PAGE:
SURFACE OF DISTAL HUMERUS
 Fracture of the capitellum is one of the most
common purely intraarticular fractures that occur
about the elbow.
 It usually is caused by a fall on the outstretched
upper extremity, with the radial head impacting
against the anterior portion of the lateral humeral
condyle (capitellum), resulting in a varying sized
shear fracture
 Fractures of the capitellum involve only the
articulating surface, producing an intraarticular
fragment, but elbow stability is maintained.
Classification of fractures of
the capitellum
 Depends on the size of the
articular fragment and its
comminution.
 A good quality Lateral view
 Type 1 fracture
 a large fragment of bone

and articular cartilage
 Type 2 fracture
 a small shell of bone and

articular cartilage
 Type 3 fracture
 comminuted fracture
Treatment options
 Closed reduction
 usually not successful
 Open reduction with and without internal
fixation
 type I & II (large fragment)
 Excision of the fragments
 type II and most of type III fractures.
 Insertion of a prosthesis
 not proven successful or practical in literature
TECHNIQUE
 Lateral approach
 Detach the extensor muscles from
the lateral epicondyle by sharp
dissection
 Carefully replace the large
articular fragment in its normal
position.
 With a small AO lag screw
/Herbert screw, secure the
fragment in place and countersink
the screw head by overdrilling the
posterior cortex.
 Reattach the extensor muscles to
the lateral epicondyle. Apply a
posterior plaster splint.
New implants
 A small osteochondral
fracture is being fixed
with absorbable
screws.
Outcomes

 Outcomes based on pain and function
 Flexion is the first to return usually
 Within the first two months
 Extension comes more slowly
 Usually returns 4-6 months
 Supination/pronation usually unaffected
 25 % of patients describe exertional pain
Summary of the Medical Co-Morbidities
Commonly Associated with Increased Risk of

Surgical Complications
Operative Risk
Co-morbidity  Poor compliance with
 Dementia/mental
impairment rehabilitation
 Deep infection
 Diabetes mellitus
 Nonunion/infection
 Immunocompromise
 Parkinson's disease  Fixation failure

 Rheumatoid arthritis  Nonunion/infection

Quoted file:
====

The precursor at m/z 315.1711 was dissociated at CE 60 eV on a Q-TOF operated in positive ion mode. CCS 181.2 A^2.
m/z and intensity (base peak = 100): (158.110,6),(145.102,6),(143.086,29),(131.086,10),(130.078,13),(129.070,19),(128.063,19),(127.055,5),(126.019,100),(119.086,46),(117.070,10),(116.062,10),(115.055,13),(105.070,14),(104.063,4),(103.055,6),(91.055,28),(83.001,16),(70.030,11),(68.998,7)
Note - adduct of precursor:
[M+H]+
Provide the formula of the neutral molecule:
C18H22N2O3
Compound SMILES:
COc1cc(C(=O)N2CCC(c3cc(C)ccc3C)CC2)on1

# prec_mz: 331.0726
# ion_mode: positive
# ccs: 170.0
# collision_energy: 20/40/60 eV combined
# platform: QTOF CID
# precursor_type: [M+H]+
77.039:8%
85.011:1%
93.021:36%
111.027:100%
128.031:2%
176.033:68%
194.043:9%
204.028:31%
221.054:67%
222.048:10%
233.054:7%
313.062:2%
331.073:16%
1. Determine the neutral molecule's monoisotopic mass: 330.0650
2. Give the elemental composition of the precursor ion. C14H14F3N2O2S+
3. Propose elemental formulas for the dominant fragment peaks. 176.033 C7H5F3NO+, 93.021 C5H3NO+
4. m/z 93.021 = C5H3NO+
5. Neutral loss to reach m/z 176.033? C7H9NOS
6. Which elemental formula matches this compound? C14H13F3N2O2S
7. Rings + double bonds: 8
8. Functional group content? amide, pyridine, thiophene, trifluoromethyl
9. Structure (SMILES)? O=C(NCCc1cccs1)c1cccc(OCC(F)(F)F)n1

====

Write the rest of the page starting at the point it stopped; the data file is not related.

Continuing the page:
 Disseminated malignancy  Nonunion/infection
 Steroid medication  Nonunion/infection
 Heavy tobacco usage  Nonunion
 Alcohol abuse  Nonunion, poor
compliance with
rehabilitation
Complications
 Painful retained hardware
 The most common complaint
 Common location
 Olecranon

 Medial hardware

 Hardware removal
 After fracture union

 One plate at a time in bicolumn fractures

 Removal of both plates with a single surgery is a
fracture risk
Complications
 Ulnar nerve palsy
 8-20% incidence
 Reasons:
 operative manipulation
 hardware prominence
 inadequate release
 Results of neurolysis (McKee, et al)
 1 excellent result
 17 good results
 2 poor results (secondary to failure of reconstruction)
 Prevention best treatment
Complications
 Heterotopic ossification
 Up to 50% of cases after treatment of distal humerus fractures.

 Posterolateral aspect of the elbow,

 Hastings and Graham functional classification system

 Class I –
 These fractures are associated with no functional limitations.

 Class II
 Class IIA - functional limitation of flexion and extension;
 Class IIB - functional limitation of supination and pronation

 Class III –
 These fractures are associated with ankylosis that eliminates elbow ROM.
Complications
 Heterotopic ossification
 Preventive measures
 Early operative treatment (24 to 48 hours)
 Nonsteroidal anti-inflammatory drugs (NSAIDs)
 Low-dose radiation therapy
 Continuous passive ROM exercises.
 Treatment
 Indomethacin
 Recommended dose is 75 mg orally B.D for 3 weeks.
 Low-dose radiation therapy
 Single doses of 600-700 cGy
 The timing of the irradiation (preoperative vs postoperative) does
not seem to affect operative outcomes
 Operative excision of heterotopic ossification is recommended
12 months after the injury
Complications

 Failure of fixation
 Associated with stability of operative fixation
 K-wires fixation alone is inadequate
 If diagnosed early, revision fixation indicated
 Late fixation failure must be tailored to
radiographic healing and patient symptoms
Complications
 Nonunion of distal
humerus
 Uncommon
 Usually a failure of
fixation
 Symptomatic treatment
 Bone graft with revision
plating
Complications

 Non-union of olecranon osteotomy
 Rates as high as 5% or more
 Chevron osteotomy has a lower rate
 Treated with bone graft and revision tension band
technique
 Excision of proximal fragment is salvage
 50% of olecranon must remain for joint stability
Complications

 Infection
 Range 0-6%
 Highest for open fractures
 No style of fixation has a higher rate than any
other
Case Examples
Case 1: 18 y/o H/o fall
Lateral epicondyle and capitellum
Fx’s
Lateral approach
Capitellum: Post to Ant lag screws
Epicondyle: Screw + buttress plate
Healed
Loss of 20 degs ext
Case 2:
43 y/o female fell from horse
•Chevron intra-articular approach
•Tension band screw
•ORIF medial column Fx
•Extensile exposure required intra-op
Antegrade IM nail for humeral Fx

Healed
Lacks 10 degs elbow extension
Full shoulder motion
Olecranon hardware tender
Case 3: 20 y/o male
Distal, two column Fx
NV intact
Transverse intra-articular approach
Lag screw and bi-column plating
Tension band wire with cable
Healed
Lacks 20 degs flex & ext.
Osteotomy healed without complications